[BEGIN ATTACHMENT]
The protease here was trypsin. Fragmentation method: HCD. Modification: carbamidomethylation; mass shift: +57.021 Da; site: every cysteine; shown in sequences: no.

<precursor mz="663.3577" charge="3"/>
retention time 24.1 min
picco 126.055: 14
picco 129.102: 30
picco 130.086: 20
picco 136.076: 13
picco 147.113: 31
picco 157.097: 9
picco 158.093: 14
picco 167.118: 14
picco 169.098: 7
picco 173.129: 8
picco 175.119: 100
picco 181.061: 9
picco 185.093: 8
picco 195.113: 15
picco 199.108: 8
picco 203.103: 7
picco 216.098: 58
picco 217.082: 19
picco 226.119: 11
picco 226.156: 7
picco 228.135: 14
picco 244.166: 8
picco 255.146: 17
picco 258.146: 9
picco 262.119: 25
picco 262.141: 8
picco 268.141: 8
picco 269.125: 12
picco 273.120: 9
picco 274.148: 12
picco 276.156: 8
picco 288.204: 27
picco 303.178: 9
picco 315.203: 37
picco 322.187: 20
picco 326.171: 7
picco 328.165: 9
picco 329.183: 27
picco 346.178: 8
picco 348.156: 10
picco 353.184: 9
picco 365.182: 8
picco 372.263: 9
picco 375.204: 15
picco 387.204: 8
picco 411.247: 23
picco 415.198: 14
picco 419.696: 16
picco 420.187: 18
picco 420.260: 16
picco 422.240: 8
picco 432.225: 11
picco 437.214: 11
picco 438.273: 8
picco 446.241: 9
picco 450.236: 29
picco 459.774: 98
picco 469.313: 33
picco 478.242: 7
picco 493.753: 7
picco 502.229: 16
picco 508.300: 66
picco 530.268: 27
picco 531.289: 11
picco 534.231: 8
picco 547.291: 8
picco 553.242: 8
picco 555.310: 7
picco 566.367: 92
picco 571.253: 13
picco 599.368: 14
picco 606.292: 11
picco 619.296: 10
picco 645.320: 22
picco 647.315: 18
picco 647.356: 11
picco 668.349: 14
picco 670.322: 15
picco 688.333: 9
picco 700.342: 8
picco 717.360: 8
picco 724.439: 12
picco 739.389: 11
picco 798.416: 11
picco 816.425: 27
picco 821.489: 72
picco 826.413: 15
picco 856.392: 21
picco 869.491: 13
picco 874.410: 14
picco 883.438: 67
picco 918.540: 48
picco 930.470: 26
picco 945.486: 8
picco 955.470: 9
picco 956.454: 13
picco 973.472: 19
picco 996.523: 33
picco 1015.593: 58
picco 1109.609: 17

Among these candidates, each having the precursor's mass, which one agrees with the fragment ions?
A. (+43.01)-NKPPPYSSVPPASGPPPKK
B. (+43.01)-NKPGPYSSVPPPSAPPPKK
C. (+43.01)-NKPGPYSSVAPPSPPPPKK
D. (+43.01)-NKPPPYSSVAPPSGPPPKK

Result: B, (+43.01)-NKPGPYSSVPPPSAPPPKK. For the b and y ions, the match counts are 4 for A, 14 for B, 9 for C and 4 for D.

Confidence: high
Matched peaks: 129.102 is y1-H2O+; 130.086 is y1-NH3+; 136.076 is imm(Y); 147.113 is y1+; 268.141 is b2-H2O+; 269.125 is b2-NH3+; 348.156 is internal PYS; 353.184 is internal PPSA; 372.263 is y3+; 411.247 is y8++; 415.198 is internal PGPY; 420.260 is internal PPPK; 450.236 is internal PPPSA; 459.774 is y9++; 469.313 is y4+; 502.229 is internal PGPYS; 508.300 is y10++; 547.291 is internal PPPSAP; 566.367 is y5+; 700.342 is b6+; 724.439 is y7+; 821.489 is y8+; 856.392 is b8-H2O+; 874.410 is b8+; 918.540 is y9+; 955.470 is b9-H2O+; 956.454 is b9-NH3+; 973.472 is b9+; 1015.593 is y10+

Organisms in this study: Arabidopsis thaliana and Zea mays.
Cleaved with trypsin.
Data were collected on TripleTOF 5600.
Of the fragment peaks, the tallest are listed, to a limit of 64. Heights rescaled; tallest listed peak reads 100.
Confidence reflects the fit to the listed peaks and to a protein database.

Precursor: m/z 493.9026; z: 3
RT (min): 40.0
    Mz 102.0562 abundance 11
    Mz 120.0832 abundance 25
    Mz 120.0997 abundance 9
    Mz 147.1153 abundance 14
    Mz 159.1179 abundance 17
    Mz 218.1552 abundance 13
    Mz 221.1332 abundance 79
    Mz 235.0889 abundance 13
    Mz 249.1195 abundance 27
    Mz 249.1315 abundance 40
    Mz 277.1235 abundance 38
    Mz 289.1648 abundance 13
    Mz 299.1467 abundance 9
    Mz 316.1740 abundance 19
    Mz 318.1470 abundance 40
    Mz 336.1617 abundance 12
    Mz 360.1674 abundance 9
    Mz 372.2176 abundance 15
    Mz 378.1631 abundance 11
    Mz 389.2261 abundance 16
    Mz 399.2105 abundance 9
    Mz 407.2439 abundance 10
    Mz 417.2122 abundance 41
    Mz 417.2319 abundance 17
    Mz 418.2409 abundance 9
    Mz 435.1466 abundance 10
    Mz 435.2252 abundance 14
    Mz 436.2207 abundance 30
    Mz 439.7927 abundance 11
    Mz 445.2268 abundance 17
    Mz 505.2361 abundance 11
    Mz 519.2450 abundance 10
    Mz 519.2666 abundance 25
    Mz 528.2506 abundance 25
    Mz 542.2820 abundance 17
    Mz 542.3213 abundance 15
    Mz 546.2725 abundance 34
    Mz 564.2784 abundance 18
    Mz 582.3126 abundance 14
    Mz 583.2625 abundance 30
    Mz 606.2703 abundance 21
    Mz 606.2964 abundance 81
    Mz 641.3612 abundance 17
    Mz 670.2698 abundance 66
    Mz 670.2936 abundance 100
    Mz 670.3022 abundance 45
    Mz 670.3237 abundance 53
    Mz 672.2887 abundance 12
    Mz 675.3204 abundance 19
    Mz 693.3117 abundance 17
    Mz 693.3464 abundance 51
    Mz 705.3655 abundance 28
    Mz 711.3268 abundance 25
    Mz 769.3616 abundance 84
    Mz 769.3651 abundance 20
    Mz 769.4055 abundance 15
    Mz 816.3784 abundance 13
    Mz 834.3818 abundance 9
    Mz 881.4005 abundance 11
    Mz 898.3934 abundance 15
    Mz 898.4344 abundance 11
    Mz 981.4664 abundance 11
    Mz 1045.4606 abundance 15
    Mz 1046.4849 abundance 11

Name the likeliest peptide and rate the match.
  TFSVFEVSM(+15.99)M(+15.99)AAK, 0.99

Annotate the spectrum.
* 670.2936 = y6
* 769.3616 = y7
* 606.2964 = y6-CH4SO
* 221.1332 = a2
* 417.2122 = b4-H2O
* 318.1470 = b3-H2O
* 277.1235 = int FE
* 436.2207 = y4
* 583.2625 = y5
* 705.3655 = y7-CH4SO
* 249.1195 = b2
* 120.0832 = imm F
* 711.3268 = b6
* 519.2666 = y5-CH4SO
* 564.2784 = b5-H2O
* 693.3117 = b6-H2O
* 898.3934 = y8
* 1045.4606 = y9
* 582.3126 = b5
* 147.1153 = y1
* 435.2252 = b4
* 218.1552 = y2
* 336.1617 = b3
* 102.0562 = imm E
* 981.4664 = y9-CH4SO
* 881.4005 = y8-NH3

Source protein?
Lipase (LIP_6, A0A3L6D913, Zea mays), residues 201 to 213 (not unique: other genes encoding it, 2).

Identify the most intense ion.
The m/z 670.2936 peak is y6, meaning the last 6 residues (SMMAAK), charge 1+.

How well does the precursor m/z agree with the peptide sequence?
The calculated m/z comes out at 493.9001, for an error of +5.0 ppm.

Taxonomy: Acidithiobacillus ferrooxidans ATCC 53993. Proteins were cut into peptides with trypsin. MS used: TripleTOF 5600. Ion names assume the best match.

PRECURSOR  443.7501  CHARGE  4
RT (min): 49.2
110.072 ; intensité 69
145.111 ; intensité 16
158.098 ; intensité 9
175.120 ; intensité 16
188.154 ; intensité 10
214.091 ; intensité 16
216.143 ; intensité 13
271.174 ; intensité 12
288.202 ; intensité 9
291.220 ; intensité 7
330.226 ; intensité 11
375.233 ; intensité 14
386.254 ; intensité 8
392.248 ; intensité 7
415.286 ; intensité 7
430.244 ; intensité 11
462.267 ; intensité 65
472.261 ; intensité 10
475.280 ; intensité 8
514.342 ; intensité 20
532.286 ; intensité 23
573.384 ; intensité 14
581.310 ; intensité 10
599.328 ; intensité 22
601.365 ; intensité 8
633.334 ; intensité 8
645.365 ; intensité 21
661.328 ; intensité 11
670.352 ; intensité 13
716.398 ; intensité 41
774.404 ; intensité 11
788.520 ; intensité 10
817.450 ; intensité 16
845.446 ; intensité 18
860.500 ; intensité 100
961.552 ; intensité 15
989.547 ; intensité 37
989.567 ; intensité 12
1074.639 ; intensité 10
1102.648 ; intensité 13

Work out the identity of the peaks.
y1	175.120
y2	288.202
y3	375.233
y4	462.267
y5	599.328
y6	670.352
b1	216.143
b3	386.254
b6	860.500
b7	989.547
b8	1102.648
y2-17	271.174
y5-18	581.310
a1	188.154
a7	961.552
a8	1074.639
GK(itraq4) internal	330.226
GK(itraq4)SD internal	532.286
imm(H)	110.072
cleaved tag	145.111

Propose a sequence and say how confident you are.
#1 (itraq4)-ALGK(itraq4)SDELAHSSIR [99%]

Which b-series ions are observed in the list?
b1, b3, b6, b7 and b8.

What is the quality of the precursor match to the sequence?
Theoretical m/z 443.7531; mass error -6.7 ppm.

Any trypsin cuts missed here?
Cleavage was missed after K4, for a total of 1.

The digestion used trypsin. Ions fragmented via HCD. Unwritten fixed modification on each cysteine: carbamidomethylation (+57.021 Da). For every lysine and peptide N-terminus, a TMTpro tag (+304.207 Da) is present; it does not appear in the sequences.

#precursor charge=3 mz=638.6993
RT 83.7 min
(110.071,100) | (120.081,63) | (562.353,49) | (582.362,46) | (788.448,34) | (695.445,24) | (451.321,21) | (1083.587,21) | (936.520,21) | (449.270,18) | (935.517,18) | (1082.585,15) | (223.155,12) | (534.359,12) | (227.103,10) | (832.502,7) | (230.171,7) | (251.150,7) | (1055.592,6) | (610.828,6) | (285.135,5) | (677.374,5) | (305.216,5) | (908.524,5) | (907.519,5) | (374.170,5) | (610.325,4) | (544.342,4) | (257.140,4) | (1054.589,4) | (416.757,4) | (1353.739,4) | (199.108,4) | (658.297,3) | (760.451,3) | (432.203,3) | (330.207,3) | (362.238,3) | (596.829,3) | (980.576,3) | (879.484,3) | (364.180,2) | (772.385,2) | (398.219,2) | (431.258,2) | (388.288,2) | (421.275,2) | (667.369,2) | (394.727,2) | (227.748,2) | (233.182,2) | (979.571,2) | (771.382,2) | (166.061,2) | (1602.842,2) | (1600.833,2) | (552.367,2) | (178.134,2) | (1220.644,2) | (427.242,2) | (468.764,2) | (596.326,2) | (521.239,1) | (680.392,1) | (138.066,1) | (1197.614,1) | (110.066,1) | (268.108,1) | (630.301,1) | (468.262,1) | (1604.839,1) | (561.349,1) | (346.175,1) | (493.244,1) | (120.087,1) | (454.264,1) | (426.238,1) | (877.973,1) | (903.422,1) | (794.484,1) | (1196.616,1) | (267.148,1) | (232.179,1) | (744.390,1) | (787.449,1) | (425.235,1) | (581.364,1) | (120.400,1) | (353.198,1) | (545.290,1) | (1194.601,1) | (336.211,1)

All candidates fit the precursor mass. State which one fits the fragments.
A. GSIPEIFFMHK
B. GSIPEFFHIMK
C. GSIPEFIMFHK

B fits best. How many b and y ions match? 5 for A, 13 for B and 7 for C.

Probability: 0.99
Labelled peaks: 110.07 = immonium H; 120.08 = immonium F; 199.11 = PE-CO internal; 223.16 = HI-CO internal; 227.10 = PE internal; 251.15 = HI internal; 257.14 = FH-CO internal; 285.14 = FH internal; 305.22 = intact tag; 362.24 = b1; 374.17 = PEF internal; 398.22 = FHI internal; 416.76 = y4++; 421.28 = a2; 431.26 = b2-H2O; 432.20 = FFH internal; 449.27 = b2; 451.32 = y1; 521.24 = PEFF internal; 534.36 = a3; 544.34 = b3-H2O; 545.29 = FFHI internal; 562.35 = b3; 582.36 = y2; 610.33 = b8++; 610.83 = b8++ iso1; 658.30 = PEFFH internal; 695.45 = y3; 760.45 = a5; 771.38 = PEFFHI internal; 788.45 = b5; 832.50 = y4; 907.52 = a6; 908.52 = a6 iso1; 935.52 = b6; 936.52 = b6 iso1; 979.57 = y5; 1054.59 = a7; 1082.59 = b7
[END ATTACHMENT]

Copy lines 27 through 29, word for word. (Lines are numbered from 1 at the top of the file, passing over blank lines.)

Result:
picco 258.146: 9
picco 262.119: 25
picco 262.141: 8